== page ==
The anxiety of his mind respecting religion, and the progress he had made, and was still making in it, will appear from the following extract. "You are so kind as to inquire after my health, for which reason I must tell you what otherwise would not be worth mentioning, that I have lately been just enough indisposed to convince me, that not only human life in general, but mine in particular, hangs by a slender thread. I am stout enough in appearance, yet a little illness demolishes me. I have had a serious shake, and the building is not so firm as it was. But I bless God for it, with all my heart. If the inner man be but strengthened day by day, as I hope, under the renewing influences of the Holy Spirit, it will be, no matter how soon the outward is dissolved. He who has, in a manner, raised me from the dead, in a literal sense, has given me the grace, I trust, to be ready, at the shortest notice, to surrender up to him that life, which I have twice received from him. Whether I live or die, I desire it may be to his glory, and then it must be to my happiness. I thank God, that I have those amongst my kindred, to whom I can write, without reserve, my sentiments on this subject. A letter upon any other subject, is more insipid to me than ever my task was, when a school-boy. I say not this in vainglory, God forbid! but to show what the Almighty, whose name I am unworthy to mention, has doife for me, the chief of sinners. Once he was a terror to me; and his service, oh, what a weariness it was! Now I can say, I love him, and his Holy name, and am never so happy as when I speak of his mercies to me."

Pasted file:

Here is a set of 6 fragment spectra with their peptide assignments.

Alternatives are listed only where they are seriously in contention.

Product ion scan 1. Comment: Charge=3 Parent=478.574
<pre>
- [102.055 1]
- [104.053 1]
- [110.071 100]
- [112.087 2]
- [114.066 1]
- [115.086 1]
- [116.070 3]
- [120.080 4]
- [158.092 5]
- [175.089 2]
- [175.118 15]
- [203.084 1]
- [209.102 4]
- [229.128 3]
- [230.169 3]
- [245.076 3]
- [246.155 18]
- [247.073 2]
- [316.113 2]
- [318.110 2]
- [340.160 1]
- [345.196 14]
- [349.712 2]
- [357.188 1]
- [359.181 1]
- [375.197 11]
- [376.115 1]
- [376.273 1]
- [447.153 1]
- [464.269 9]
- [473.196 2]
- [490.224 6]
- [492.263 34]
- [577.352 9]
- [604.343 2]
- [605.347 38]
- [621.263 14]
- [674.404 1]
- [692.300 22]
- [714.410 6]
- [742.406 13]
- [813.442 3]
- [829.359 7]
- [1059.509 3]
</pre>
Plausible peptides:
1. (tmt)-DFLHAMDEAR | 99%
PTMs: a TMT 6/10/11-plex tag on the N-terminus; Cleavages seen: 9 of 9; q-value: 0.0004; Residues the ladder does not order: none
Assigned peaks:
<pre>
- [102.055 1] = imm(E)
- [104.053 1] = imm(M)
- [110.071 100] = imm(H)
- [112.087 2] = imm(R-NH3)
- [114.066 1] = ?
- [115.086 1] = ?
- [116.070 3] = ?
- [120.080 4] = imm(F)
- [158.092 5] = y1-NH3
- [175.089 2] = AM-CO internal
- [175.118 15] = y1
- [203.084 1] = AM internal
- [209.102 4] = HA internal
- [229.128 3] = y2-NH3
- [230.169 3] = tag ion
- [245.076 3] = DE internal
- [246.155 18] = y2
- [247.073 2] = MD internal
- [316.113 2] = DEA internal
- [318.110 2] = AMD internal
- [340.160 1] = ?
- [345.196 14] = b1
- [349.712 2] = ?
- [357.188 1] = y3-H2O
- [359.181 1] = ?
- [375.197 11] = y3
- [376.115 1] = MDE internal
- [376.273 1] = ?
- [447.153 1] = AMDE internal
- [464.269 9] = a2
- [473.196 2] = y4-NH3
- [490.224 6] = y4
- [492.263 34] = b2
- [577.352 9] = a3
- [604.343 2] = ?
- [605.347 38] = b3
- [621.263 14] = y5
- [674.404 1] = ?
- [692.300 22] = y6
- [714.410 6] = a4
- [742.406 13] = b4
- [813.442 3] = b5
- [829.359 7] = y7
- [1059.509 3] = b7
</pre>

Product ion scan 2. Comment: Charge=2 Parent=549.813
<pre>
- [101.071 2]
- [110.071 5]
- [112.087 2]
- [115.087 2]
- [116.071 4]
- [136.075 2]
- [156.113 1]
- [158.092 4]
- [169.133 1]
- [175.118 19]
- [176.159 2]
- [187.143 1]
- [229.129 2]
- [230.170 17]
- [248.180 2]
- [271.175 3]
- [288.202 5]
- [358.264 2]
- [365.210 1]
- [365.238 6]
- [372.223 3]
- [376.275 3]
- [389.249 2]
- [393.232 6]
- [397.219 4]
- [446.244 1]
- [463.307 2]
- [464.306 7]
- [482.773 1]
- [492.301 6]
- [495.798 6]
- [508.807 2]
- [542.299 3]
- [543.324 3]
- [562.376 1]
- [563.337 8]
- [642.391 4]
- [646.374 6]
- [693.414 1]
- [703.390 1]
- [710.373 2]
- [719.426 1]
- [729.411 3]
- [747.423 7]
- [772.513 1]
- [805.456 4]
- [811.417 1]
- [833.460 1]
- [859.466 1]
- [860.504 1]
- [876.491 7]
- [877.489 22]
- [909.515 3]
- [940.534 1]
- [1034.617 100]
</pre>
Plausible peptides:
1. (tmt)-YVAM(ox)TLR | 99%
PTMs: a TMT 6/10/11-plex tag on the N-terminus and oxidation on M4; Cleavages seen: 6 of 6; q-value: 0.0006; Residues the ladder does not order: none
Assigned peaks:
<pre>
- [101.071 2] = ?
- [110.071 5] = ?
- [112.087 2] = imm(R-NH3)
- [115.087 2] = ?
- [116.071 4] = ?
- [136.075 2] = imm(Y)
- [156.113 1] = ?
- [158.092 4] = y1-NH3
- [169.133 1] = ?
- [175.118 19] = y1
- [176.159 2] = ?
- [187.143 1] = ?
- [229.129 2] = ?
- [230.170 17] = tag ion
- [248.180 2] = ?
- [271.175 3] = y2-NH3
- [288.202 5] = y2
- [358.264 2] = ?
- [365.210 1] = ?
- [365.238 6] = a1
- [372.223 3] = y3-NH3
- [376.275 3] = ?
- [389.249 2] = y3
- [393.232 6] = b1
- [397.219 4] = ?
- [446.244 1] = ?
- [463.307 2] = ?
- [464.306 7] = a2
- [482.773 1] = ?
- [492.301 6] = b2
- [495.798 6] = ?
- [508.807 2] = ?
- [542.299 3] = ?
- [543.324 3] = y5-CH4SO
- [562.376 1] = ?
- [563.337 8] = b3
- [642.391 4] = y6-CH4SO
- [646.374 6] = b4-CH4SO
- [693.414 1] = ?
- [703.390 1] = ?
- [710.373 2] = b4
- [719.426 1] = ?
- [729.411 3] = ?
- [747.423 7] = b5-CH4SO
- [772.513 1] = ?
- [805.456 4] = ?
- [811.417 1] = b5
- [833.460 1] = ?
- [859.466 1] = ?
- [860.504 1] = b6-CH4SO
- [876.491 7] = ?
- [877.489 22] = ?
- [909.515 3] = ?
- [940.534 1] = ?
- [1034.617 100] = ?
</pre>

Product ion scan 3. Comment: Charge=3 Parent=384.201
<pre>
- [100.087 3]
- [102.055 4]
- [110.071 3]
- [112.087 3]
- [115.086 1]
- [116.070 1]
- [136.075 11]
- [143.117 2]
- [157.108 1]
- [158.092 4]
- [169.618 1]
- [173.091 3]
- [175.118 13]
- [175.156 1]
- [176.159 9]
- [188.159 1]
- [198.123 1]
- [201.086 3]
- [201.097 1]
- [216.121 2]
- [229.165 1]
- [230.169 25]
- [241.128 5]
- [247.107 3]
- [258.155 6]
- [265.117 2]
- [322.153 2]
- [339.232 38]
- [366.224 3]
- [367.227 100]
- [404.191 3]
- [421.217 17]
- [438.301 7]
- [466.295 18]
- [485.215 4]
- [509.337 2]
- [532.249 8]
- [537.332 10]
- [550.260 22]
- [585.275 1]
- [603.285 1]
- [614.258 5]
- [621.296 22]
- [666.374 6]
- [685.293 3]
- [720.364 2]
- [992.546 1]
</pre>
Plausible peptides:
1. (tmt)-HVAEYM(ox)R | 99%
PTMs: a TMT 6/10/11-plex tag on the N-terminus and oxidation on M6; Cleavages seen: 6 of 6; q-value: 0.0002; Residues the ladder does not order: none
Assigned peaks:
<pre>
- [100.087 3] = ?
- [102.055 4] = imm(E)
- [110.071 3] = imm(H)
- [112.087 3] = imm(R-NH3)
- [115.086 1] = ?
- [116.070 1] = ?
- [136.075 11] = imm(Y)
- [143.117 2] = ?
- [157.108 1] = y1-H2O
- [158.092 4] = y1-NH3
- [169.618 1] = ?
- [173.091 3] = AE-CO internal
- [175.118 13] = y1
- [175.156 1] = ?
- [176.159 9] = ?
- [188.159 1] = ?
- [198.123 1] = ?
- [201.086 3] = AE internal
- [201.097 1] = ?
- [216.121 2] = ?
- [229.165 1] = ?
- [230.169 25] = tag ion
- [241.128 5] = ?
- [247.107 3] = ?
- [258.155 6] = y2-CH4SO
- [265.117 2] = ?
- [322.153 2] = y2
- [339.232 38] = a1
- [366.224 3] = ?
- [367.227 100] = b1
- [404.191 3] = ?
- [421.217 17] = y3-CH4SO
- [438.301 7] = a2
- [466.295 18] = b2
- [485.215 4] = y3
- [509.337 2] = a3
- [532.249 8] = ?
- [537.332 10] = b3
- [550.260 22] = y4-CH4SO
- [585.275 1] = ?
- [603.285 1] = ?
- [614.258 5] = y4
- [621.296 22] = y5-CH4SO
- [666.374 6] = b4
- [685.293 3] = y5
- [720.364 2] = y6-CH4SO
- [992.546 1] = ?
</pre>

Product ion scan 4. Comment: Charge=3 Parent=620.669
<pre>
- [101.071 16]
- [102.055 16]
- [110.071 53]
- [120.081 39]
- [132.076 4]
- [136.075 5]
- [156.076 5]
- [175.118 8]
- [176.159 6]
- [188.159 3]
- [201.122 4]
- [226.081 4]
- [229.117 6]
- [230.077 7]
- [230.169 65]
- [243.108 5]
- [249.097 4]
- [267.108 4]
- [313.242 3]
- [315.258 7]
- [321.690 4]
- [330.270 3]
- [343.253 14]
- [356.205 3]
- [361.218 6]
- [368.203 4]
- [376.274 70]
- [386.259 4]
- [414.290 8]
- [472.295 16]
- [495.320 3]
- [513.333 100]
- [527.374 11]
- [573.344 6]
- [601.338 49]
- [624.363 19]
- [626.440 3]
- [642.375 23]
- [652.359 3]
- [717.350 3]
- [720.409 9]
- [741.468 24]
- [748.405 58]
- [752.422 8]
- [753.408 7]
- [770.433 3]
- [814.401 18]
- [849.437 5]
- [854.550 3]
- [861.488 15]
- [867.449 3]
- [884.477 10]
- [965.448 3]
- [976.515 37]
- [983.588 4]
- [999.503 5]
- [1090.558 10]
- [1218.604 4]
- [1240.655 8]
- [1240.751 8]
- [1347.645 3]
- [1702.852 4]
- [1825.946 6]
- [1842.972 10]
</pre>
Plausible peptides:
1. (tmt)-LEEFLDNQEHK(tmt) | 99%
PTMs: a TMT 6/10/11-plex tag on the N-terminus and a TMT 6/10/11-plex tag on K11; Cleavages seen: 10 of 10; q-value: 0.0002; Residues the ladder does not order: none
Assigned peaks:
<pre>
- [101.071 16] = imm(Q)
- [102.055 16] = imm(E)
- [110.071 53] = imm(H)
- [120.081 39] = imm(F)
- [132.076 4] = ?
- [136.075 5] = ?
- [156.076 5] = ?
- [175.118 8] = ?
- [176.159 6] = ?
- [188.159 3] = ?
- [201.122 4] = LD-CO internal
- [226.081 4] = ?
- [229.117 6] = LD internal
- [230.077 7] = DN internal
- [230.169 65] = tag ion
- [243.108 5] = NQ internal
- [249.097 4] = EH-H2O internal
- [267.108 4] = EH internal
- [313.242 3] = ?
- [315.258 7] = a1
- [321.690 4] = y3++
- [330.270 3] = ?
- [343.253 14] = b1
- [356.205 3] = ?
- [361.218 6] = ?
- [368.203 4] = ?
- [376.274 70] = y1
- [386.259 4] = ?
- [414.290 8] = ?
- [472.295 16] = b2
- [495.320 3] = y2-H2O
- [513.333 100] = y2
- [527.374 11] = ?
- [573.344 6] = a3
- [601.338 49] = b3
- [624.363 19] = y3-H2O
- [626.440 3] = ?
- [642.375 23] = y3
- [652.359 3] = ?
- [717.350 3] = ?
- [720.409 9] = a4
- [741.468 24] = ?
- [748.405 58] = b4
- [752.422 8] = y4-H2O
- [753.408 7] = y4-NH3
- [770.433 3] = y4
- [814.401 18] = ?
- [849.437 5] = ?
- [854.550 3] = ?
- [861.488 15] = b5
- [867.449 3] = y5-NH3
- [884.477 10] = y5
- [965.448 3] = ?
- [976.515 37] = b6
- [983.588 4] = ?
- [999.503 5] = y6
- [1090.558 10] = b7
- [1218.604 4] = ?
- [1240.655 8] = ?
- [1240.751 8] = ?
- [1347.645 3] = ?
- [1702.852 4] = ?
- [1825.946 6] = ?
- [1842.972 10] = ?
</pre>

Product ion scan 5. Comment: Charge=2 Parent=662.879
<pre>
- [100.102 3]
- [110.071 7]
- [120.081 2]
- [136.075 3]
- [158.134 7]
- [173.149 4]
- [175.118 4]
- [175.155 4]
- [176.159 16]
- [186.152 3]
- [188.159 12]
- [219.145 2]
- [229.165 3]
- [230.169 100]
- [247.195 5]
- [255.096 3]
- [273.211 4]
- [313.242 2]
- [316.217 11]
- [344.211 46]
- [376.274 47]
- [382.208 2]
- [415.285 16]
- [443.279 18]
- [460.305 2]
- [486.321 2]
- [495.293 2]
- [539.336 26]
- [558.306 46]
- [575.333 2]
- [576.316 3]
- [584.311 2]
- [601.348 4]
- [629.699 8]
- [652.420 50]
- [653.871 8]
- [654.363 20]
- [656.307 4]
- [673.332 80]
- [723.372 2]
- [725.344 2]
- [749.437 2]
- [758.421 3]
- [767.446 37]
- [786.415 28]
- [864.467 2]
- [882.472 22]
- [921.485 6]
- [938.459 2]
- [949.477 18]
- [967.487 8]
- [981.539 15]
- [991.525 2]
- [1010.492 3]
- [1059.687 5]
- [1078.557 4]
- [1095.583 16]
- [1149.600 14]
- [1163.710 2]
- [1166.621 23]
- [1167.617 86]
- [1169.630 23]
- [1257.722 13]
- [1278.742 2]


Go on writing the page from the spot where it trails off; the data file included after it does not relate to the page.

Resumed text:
To the same correspondent he again writes. "To find those whom I love, clearly and strongly persuaded of evangelical truth, gives me a pleasure superior to any this world can afford. Judge then, whether your letter, in which the body and substance of saving faith is so evidently set forth, could meet with a lukewarm reception at my hands, or be entertained with indifference! Do not imagine that I shall ever hear from you upon this delightful theme, without real joy, or without prayer to God to prosper you in the way of his truth. The book you mention, lies now upon my table; Marshall is an old acquaintance of mine; I have both read him, and heard him read with pleasure and edification. The doctrines he maintains are, under the influence of the spirit of Christ, the very life of my soul, and the soul of all my happiness. That Jesus is a present Saviour from the guilt of sin, by his most precious blood, and from the power of it by his Spirit; that, corrupt and wretched in ourselves, in Him, and in Him only, we are complete; that being united to Jesus by a lively faith, we have a solid and eternal interest in his obedience and sufferings, to justify us before the face of our Heavenly Father; and that all this inestimable treasure, the earnest of which is in grace, and its consummation in glory, is given, freely given to us by God; in short, that he hath freely opened the kingdom of Heaven to all believers; are truths which cannot be disproved, though they have been disputed. These are the truths, which, by the grace of God, shall ever be dearer to me than life itself; shall ever be placed next my heart, as the throne, whereon the Saviour himself shall sit, to sway all its motions, and reduce that world of iniquity and rebellion to a state of filial and affectionate obedience to the will of the most Holy."